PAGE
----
Shepherd your flock. God has entrusted church leaders with the people in their congregation. They should be the first priority whether or not any growth ever happens. Leaders shepherd by example – how they live out their faith, how they pray, how they study the Bible and the evidence of the Holy Spirit in their lives – which will do more to build the congregation than any sermon.
Stay humble. Why do you desire a bigger church? Is it so that you’ll look better in your own eyes and in the eyes of other pastors? Is it so you can create better programs or produce better funding? If it is for any reason other than to bring glory to God, then you’ll need to change your focus to see your church the way God sees it.
Focus on maturity. When you’re working out, you can see a visible difference in your muscles and fitness. When members of your congregation begin speaking up about insights in their personal Bible study, when they take the lead in offering to pray for a situation, when they ask about starting a ministry God has put in their hearts, you’re seeing your congregation flexing its spiritual muscles and fitness.
Delegate. The temptation in a small church is for the pastor to do everything. Begin developing leadership in your congregation and delegate tasks appropriately to their skills and gifts. As they prove faithful in small things, give them bigger items to manage. The pastor’s job in shepherding the flock is to make sure everyone is taken care of. He can’t do that if he is also running every meeting, organizing every event and sweeping the floors. Delegating allows pastors and leaders to focus on people rather than the programs.
Encourage. Speak positively about the congregation, praise effusively and celebrate successes. Celebrating and encouraging are biblical principles.
Point to God. Always stay aware and keep the congregation aware that everything the church does is for the glory of God and should point people to the Kingdom of God. “See, I have taught you decrees and laws as the Lord my God commanded me, so that you may follow them in the land you are entering to take possession of it. Observe them carefully, for this will show your wisdom and understanding to the nations, who will hear about all these decrees and say, ‘Surely this great nation is a wise and understanding people. What other nation is so great as to have their gods near them the way the Lord our God is near us whenever we pray to him?’” (Deut. 4:5-7)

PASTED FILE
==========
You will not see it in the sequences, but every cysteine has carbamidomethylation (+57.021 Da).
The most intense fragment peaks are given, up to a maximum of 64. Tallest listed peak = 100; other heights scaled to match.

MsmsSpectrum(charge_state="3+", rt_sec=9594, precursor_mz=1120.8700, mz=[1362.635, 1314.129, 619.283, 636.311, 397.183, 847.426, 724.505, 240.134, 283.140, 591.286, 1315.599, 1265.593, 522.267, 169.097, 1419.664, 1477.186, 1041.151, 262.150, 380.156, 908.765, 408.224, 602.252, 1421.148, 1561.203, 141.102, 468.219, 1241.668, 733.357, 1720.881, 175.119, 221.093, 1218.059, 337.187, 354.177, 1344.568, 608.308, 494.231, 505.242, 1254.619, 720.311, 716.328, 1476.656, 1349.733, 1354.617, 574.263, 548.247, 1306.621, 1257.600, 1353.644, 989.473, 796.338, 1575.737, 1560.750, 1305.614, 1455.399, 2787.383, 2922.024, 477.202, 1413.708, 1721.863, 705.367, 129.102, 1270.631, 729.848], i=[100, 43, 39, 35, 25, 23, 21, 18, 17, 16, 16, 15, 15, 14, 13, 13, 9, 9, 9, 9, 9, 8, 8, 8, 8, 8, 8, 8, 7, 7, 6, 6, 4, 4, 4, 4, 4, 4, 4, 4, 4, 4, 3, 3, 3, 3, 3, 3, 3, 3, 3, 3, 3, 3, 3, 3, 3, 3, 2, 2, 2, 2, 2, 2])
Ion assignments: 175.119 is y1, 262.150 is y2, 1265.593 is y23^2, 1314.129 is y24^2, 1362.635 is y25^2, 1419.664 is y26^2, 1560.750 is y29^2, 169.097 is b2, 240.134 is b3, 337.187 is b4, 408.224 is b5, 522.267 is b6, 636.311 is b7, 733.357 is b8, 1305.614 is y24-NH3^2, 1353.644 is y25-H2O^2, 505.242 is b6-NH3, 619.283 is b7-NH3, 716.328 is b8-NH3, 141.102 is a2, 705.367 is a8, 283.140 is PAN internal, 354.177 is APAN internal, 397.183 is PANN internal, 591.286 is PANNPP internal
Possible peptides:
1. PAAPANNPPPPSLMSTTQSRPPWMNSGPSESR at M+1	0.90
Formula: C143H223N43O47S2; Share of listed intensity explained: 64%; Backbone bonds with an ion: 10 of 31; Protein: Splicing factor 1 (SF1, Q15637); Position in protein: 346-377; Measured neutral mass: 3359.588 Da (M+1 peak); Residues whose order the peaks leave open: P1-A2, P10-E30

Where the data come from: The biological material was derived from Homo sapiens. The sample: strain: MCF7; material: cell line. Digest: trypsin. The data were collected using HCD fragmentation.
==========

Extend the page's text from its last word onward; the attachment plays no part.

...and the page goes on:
When you take your eyes off the numbers and begin focusing on these things, you’ll develop a stronger, fitter, healthier congregation that is mature in serving the Lord. But you’ll probably also start to see something else happen – growth. Christians who are mature in the Lord will reach out to other people and begin telling them about what He means to them and why they serve Him.
But even if the “scales” show the same number, as they did for my friend, you’ll know that you’re much healthier and stronger than before.
Gary Kauffman is a freelance writer, photographer and Bible teacher in North Augusta, S.C.
As a Christian, the post-Charlottesville rhetoric may have your head spinning. The klaxon of fear from the left-leaning mainstream media was expected, but there are many blogs on Christian websites as well decrying racial injustice along with unctuous homilies on white privilege.